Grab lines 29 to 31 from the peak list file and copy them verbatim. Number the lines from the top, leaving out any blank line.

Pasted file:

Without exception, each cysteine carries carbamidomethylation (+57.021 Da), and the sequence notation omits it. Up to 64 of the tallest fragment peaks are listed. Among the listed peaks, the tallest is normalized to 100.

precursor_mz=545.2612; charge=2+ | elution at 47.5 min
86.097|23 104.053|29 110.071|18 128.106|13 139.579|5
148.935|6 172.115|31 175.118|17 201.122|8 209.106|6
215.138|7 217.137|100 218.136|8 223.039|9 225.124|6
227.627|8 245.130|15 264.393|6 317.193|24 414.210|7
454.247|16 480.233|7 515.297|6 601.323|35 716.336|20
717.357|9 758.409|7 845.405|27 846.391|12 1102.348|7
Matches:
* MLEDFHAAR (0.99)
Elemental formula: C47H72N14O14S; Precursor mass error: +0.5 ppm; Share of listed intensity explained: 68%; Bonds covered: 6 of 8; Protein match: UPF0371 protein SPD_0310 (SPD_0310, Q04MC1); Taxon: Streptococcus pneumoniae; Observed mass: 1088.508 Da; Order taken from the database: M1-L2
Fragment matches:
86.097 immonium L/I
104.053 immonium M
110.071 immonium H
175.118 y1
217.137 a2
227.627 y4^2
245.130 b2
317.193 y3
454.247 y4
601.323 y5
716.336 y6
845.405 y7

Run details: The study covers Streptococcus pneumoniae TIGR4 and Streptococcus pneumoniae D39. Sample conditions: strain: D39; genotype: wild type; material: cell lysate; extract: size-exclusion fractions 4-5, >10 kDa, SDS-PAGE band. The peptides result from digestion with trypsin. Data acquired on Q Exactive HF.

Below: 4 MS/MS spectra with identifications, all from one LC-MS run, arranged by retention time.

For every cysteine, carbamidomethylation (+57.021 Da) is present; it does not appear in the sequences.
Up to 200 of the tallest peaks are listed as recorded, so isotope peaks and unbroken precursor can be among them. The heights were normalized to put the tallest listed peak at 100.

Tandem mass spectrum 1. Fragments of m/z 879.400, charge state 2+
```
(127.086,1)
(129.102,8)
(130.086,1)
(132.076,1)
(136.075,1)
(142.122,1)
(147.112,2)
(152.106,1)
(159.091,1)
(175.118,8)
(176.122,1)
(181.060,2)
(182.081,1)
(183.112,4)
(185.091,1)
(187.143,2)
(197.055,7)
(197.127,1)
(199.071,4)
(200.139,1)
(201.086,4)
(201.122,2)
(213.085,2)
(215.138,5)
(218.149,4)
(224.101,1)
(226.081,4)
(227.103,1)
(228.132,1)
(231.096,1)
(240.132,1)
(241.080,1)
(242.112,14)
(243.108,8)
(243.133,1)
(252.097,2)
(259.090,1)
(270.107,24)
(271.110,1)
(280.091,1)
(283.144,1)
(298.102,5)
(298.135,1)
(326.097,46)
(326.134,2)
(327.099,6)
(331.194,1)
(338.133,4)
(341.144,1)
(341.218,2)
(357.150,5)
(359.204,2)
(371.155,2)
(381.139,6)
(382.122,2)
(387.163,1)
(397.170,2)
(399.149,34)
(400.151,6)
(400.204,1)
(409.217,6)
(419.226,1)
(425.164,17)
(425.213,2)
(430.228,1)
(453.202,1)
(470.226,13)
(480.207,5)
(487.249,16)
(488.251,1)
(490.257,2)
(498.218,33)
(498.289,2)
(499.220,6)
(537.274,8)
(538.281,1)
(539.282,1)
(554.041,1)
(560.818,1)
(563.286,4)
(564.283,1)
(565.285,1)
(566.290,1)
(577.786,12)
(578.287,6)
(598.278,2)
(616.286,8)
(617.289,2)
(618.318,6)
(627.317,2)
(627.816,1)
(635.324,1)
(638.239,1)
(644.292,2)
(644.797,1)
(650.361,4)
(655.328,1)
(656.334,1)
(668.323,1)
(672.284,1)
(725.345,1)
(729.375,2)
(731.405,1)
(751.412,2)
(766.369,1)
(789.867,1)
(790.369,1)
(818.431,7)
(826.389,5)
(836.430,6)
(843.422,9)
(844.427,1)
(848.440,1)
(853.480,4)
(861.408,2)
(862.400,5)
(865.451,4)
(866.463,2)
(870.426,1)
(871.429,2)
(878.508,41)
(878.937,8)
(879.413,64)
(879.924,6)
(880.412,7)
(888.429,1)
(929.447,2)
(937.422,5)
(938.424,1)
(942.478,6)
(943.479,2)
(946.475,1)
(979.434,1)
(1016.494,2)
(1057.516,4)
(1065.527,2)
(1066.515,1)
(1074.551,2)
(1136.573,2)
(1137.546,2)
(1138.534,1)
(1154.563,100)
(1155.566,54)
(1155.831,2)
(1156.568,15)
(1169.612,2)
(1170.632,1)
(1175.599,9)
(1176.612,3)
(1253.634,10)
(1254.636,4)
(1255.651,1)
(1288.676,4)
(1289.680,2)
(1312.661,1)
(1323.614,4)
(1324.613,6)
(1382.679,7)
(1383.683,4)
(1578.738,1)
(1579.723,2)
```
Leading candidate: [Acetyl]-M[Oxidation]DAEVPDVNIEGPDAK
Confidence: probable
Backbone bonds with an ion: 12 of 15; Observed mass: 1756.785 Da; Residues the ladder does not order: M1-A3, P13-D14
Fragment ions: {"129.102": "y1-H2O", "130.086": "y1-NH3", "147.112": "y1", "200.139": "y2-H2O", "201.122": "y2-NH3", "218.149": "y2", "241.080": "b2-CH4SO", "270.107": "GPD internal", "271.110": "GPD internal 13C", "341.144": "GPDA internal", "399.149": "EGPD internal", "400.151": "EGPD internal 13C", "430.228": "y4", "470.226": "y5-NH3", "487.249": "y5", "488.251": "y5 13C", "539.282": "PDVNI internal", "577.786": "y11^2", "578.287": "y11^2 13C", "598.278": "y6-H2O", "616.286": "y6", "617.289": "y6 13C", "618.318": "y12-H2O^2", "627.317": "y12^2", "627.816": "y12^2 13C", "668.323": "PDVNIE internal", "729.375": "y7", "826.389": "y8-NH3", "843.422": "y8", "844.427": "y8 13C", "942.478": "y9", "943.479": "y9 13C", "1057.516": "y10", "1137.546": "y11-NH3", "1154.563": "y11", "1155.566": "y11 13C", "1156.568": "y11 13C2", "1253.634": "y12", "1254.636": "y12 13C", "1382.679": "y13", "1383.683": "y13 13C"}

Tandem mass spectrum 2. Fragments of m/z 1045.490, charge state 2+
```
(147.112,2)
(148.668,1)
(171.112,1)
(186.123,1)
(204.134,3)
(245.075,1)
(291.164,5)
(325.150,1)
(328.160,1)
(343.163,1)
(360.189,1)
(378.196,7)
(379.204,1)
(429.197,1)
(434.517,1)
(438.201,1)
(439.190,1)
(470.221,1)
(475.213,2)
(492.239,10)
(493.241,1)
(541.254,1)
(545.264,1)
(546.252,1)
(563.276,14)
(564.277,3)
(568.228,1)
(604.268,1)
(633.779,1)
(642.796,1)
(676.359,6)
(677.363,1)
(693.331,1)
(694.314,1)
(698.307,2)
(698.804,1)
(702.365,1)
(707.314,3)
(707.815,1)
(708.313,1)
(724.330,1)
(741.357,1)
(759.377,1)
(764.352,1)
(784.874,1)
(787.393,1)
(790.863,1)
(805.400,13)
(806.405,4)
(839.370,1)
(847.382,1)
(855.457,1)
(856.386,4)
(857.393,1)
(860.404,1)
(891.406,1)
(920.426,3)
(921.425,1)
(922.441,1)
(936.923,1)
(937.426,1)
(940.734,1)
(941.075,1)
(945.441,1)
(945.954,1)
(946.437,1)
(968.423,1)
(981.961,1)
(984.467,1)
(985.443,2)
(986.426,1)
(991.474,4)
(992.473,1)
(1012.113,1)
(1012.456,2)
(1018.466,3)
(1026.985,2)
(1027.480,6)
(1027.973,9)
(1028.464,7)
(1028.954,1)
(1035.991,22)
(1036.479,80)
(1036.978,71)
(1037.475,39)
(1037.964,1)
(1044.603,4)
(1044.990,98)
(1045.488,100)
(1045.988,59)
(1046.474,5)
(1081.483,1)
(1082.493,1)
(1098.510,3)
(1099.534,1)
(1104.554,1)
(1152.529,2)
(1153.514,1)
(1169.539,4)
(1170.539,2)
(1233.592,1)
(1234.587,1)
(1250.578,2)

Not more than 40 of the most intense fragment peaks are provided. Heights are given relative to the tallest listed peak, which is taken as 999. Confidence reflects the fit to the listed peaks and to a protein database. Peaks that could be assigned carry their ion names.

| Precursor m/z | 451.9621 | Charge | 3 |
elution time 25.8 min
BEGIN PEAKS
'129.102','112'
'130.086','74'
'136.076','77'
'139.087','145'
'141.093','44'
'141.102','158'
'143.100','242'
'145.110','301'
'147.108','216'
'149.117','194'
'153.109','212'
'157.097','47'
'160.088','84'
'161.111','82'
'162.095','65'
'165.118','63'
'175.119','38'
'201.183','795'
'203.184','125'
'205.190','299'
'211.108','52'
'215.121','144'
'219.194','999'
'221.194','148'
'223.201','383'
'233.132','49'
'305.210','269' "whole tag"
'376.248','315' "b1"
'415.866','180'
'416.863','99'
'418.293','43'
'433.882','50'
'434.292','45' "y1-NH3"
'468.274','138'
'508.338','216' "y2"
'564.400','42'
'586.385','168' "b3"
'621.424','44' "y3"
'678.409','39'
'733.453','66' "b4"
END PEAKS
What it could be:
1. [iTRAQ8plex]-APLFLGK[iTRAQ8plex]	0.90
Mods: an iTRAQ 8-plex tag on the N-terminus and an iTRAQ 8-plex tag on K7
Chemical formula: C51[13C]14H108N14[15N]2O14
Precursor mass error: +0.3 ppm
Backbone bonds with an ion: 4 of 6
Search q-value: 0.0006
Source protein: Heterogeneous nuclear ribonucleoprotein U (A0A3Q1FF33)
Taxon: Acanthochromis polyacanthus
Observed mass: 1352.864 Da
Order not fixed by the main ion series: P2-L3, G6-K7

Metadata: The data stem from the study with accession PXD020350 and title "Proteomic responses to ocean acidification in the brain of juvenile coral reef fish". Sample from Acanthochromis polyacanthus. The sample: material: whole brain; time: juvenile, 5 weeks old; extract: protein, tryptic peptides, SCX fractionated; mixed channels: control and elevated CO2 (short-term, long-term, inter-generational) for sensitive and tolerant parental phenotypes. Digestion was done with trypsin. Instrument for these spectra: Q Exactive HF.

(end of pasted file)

Tandem mass spectrum 1. Fragments of m/z 879.400, charge state 2+
```
(127.086,1)